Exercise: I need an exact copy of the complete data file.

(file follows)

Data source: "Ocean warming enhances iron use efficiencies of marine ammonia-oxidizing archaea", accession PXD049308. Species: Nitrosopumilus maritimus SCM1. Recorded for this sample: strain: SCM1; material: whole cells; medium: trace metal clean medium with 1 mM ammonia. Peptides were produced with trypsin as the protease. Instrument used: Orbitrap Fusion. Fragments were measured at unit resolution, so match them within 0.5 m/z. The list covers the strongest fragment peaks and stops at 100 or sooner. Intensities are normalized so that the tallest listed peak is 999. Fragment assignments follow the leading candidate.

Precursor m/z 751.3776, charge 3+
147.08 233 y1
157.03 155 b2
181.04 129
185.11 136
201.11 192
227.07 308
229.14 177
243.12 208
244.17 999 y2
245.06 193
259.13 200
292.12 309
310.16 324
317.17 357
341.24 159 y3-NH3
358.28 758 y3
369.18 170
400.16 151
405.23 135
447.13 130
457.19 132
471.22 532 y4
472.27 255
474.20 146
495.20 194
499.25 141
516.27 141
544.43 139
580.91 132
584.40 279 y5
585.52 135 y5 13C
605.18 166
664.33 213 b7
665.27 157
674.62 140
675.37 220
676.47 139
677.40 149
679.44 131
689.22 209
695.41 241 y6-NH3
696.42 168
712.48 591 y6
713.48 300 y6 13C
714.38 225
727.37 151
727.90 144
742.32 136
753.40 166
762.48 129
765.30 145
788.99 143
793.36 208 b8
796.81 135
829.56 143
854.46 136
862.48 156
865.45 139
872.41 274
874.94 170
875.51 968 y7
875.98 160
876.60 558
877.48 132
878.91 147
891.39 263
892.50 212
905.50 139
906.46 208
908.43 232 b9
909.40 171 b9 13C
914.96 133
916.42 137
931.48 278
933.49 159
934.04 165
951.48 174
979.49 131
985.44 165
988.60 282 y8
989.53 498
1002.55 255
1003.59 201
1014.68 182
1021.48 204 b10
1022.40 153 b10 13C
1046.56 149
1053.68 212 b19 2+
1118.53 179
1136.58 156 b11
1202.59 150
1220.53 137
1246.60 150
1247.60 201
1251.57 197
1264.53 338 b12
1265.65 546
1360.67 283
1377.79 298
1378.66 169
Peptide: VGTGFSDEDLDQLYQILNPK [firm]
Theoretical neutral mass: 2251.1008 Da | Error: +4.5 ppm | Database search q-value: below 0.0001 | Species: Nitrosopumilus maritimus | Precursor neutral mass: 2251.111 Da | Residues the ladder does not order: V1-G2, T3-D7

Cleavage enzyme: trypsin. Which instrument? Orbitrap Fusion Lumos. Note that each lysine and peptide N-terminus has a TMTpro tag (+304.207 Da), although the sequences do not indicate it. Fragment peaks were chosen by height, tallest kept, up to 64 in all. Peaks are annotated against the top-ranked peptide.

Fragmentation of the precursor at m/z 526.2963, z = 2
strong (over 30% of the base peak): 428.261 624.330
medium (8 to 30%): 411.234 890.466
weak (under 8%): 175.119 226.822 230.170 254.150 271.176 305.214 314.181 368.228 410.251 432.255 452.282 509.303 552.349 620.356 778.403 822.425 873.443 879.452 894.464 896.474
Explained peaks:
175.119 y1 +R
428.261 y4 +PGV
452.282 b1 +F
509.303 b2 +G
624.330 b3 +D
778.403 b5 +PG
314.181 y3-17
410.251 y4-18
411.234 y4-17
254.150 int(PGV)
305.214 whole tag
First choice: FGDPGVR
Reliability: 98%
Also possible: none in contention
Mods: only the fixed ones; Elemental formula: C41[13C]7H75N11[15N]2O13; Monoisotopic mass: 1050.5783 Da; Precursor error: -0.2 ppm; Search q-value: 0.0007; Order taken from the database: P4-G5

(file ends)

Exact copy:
Data source: "Ocean warming enhances iron use efficiencies of marine ammonia-oxidizing archaea", accession PXD049308. Species: Nitrosopumilus maritimus SCM1. Recorded for this sample: strain: SCM1; material: whole cells; medium: trace metal clean medium with 1 mM ammonia. Peptides were produced with trypsin as the protease. Instrument used: Orbitrap Fusion. Fragments were measured at unit resolution, so match them within 0.5 m/z. The list covers the strongest fragment peaks and stops at 100 or sooner. Intensities are normalized so that the tallest listed peak is 999. Fragment assignments follow the leading candidate.

Precursor m/z 751.3776, charge 3+
147.08 233 y1
157.03 155 b2
181.04 129
185.11 136
201.11 192
227.07 308
229.14 177
243.12 208
244.17 999 y2
245.06 193
259.13 200
292.12 309
310.16 324
317.17 357
341.24 159 y3-NH3
358.28 758 y3
369.18 170
400.16 151
405.23 135
447.13 130
457.19 132
471.22 532 y4
472.27 255
474.20 146
495.20 194
499.25 141
516.27 141
544.43 139
580.91 132
584.40 279 y5
585.52 135 y5 13C
605.18 166
664.33 213 b7
665.27 157
674.62 140
675.37 220
676.47 139
677.40 149
679.44 131
689.22 209
695.41 241 y6-NH3
696.42 168
712.48 591 y6
713.48 300 y6 13C
714.38 225
727.37 151
727.90 144
742.32 136
753.40 166
762.48 129
765.30 145
788.99 143
793.36 208 b8
796.81 135
829.56 143
854.46 136
862.48 156
865.45 139
872.41 274
874.94 170
875.51 968 y7
875.98 160
876.60 558
877.48 132
878.91 147
891.39 263
892.50 212
905.50 139
906.46 208
908.43 232 b9
909.40 171 b9 13C
914.96 133
916.42 137
931.48 278
933.49 159
934.04 165
951.48 174
979.49 131
985.44 165
988.60 282 y8
989.53 498
1002.55 255
1003.59 201
1014.68 182
1021.48 204 b10
1022.40 153 b10 13C
1046.56 149
1053.68 212 b19 2+
1118.53 179
1136.58 156 b11
1202.59 150
1220.53 137
1246.60 150
1247.60 201
1251.57 197
1264.53 338 b12
1265.65 546
1360.67 283
1377.79 298
1378.66 169
Peptide: VGTGFSDEDLDQLYQILNPK [firm]
Theoretical neutral mass: 2251.1008 Da | Error: +4.5 ppm | Database search q-value: below 0.0001 | Species: Nitrosopumilus maritimus | Precursor neutral mass: 2251.111 Da | Residues the ladder does not order: V1-G2, T3-D7

Cleavage enzyme: trypsin. Which instrument? Orbitrap Fusion Lumos. Note that each lysine and peptide N-terminus has a TMTpro tag (+304.207 Da), although the sequences do not indicate it. Fragment peaks were chosen by height, tallest kept, up to 64 in all. Peaks are annotated against the top-ranked peptide.

Fragmentation of the precursor at m/z 526.2963, z = 2
strong (over 30% of the base peak): 428.261 624.330
medium (8 to 30%): 411.234 890.466
weak (under 8%): 175.119 226.822 230.170 254.150 271.176 305.214 314.181 368.228 410.251 432.255 452.282 509.303 552.349 620.356 778.403 822.425 873.443 879.452 894.464 896.474
Explained peaks:
175.119 y1 +R
428.261 y4 +PGV
452.282 b1 +F
509.303 b2 +G
624.330 b3 +D
778.403 b5 +PG
314.181 y3-17
410.251 y4-18
411.234 y4-17
254.150 int(PGV)
305.214 whole tag
First choice: FGDPGVR
Reliability: 98%
Also possible: none in contention
Mods: only the fixed ones; Elemental formula: C41[13C]7H75N11[15N]2O13; Monoisotopic mass: 1050.5783 Da; Precursor error: -0.2 ppm; Search q-value: 0.0007; Order taken from the database: P4-G5